California offensive line commit Ryan Gibson may not have been born in the South, but that's where he grew up, and in Mississippi, football is life. So, even though it's a long plane flight, the Gibsons are set on seeing every Cal game for the foreseeable future.
"You know my family's going to be there for every game, though," he laughed after pulling the trigger and committing to the Golden Bears. "It's just a little plane ride away."
The Cal coaching staff celebrated the commitment by throwing up the #SIPP hashtag on twitter, short for Mississippi, the home state of defensive line coach Fred Tate, graduate assistant Jacob Peeler and associate head coach Rob Likens.
"I don't think that really helped my decision, but I think that helped us get along, for sure," Gibson said of the staff's Southern flavor.
"I visited Cal for the second time, and I knew. I knew it was the place." – Ryan Gibson, Cal OL commit
The prestige of the school itself, and Haas Business School, in particular (Gibson want's to major in business, and holds a GPA over 4.1) also played a big part for Gibson's father, as the two visited Berkeley on Wednesday, and spent the better part of six hours on campus.
"He's a partner at Goldman Sachs, and he hires people from Cal all the time, so he knows how prestigious it is," Gibson said. "The football, it's in the Pac-12, it's the No. 1 public university in the world, and it's in one of the greatest places in the world, too. The weather's great. For business, everything's booming in San Francisco. I think it's a great opportunity."
During Wednesday's visit, Gibson and his father found out even more about Haas Business School.
"We met with a professor, so that was really cool," said Gibson, who finished the spring semester with straight A's. "I was probably there for about six hours, and I was with coach Zach Yenser all day. I sat in coach [Sonny] Dykes's office for about an hour, and I just knew. We talked about how he plans to create success in the program, what they're doing differently than last year and how the program's changed since they took the job to now. That impressed me. His track record – by the third year, he's nationally –ranked in the top 15 with every team that he's coached, pretty much, and he's consistently turned teams around, either as an assistant or a head coach. I think the track record is there, and I just knew."
Judging by his academic track record, there's a lot of other handy pieces of information Gibson knows, as well, including how to run the Bear Raid. Of course, in the Tony Franklin System – or Bear Raid – the center has to be the smartest man on the field, because he makes all the calls. Luckily for Cal, Gibson isn't just smart; he's experienced.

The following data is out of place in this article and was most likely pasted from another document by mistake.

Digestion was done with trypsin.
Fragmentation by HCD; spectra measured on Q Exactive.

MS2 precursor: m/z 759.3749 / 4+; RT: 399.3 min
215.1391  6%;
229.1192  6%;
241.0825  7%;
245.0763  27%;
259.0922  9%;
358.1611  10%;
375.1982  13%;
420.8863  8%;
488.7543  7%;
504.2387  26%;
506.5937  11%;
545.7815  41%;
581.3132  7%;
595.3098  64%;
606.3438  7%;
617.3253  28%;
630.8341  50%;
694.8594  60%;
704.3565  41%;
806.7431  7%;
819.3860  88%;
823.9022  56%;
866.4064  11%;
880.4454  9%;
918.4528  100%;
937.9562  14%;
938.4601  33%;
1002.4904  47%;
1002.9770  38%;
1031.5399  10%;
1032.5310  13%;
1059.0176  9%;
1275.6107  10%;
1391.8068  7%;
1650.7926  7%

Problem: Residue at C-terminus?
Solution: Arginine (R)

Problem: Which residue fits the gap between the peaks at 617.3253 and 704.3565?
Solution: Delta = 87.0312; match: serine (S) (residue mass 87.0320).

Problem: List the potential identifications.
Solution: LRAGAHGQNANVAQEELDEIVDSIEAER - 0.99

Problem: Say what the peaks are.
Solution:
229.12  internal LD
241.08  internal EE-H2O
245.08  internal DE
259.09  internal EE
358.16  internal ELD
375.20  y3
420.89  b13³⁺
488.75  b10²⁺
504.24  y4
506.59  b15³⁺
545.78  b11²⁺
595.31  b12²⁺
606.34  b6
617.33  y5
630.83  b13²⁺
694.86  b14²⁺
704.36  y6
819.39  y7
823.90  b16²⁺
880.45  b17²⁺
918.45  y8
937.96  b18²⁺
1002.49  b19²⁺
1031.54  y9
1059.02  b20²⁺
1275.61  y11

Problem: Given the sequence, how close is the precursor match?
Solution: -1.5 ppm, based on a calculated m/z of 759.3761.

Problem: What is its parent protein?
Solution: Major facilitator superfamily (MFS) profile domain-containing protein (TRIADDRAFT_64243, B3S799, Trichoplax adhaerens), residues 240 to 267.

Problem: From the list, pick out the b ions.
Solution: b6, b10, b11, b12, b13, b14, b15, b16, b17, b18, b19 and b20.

"You have to be smart to be the center; that's what they told me," Gibson said. "We run actually the same offense they do, but since I'm taller than any of the other kids, I play tackle. I'm the backup center, so I know all the calls, how to snap and all that, so that's an advantage."
In fact, the offense was a big reason why Gibson committed to the Bears.
"Since the beginning, we've known that [they run the same system], and I love the offense they run," Gibson said. "That was a part of my decision, too."
Even better? Gibson committed on the eve of attending Stanford's prospect camp, starting on Thursday.
"I'm just going to one day of the camp, today. I'm already here, and I already paid for it. I decided that Cal was the place for me, before I went to the camp, so I told them this morning," Gibson said. "I kind of knew when I was taking the visit that this was the place for me. It was my second visit, and everything just kind of went well. I just thought about it over night, and I made my decision this morning."
The Cardinal were just entering the picture, but Gibson's top three were Wake Forest, Cal and Navy, which was close to his heart as he grew up a Navy brat, born in San Diego and having lived in Boca Raton, Fla., Virginia Beach, Va., and finally Bay St. Louis in Mississippi.
"I visited Wake last week, and I've visited Navy my whole life," Gibson said. "There's nothing I've never seen on that campus. I visited Cal for the second time, and I knew. I knew it was the place."
The Midshipmen were a very real option for Gibson, and he thought long and hard about them.
"It was a big option. I grew up a fan. But, I just decided I wanted to play in the Pac-12," Gibson said. "I just decided that Cal was the right place for me. I kind of just visited everything again, and I laid out all my options and felt like Cal had the most to offer me. I was planning on making my decision in the next two weeks, at the most, so I just felt it was the right time."